Becoming the hipster antithesis

BY TERRY MATTINGLY Published: June 28, 2012

Christopher Kerzich is preparing to permanently embrace a truly retro, timeless look.

The basics -- black jacket, black pants and black shirt -- will be stark and radical, providing a kind of "this is who I am" vibe. Black fedoras, scarves and long overcoats are optional. For accessories, he'll have a silver cross and a white collar.

In other words, Kerzich is a seminarian at the North American College in Rome, preparing for his 2014 ordination as a Catholic priest in the Archdiocese of Chicago.

Although this wardrobe will stand out in almost any crowd, the last thing Kerzich expects to be is "hip." If anything, he hopes people his age and younger will see him as the antithesis of hip, which he believes will help him relate to the masses of fashionable young people known as "hipsters."

"If you are going to try to reach out to hipsters, the main thing you have to be is authentic. You have to be real. You have to be rooted in your faith," said the 28-year-old seminarian, during a recent home visit. "The one thing you cannot try to be is hip. You can't try to be something you're not. That would be a fatal mistake."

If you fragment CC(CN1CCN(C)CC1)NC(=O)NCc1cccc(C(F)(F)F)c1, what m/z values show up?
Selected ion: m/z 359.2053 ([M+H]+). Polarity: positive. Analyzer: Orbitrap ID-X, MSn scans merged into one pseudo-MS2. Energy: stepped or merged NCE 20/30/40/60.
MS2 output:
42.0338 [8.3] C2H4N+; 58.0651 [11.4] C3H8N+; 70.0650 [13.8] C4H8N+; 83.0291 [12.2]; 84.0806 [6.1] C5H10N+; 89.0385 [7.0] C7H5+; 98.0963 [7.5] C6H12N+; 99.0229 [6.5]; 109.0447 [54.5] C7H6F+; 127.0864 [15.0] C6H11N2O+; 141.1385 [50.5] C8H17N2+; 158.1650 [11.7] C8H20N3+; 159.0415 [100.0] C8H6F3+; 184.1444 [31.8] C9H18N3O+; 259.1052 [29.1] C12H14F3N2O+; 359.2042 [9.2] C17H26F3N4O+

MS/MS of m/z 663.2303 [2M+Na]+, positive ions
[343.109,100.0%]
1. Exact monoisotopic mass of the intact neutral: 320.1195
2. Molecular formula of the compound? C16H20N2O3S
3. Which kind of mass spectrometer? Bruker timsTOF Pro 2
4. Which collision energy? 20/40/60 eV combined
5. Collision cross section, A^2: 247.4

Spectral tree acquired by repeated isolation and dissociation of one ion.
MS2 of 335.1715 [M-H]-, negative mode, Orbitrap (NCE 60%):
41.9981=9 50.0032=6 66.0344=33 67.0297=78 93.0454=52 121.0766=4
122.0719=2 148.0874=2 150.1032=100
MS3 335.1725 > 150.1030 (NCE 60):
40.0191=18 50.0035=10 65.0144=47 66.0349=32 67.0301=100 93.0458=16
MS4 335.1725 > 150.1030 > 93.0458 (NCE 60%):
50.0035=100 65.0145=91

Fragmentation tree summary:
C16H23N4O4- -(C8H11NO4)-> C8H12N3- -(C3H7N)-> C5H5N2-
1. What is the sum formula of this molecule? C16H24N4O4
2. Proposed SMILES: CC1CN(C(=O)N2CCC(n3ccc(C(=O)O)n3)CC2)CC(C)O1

Defining the term "hipster" is a task that has baffled researchers -- from advertising executives to college administrators. Kerzich finds it interesting that whenever he types a word like "hipsterdom" into his computer, the software underlines the term with the red, squiggly line that suggests it is not a real word.

The problem is that hipsters do exist, and their culture is real -- and growing. If religious leaders want to understand what is happening, Kerzich said, they must realize that there is more to the hipster ethos than Rat Pack hats, '50s dresses, plaid blazers, skinny ties, skinny jeans, rumpled hair, flashy accessories and occasional flashes of androgyny.

In his book, "Hipster Christianity," the evangelical writer Brett McCracken noted: "The only real requisite to being a hipster is a commitment to total freedom from labels, norms and imposed constraints of any kind. And this attitude must be very public, which is why hipsters are fairly easy to spot. ... The hardest part of the whole endeavor is also the most crucial: they must look like they don't care how they look."

There is more to this stance than mere appearances, he stressed. While there is no hipster creed, there are common attitudes.

"Chief among them is the instinct to be better than anyone else," noted McCracken. "Hipsters view any sort of prescribed system or hierarchy as absurd. ... They project themselves as being totally independent of any controlling influence, and masters over their own life and meaning."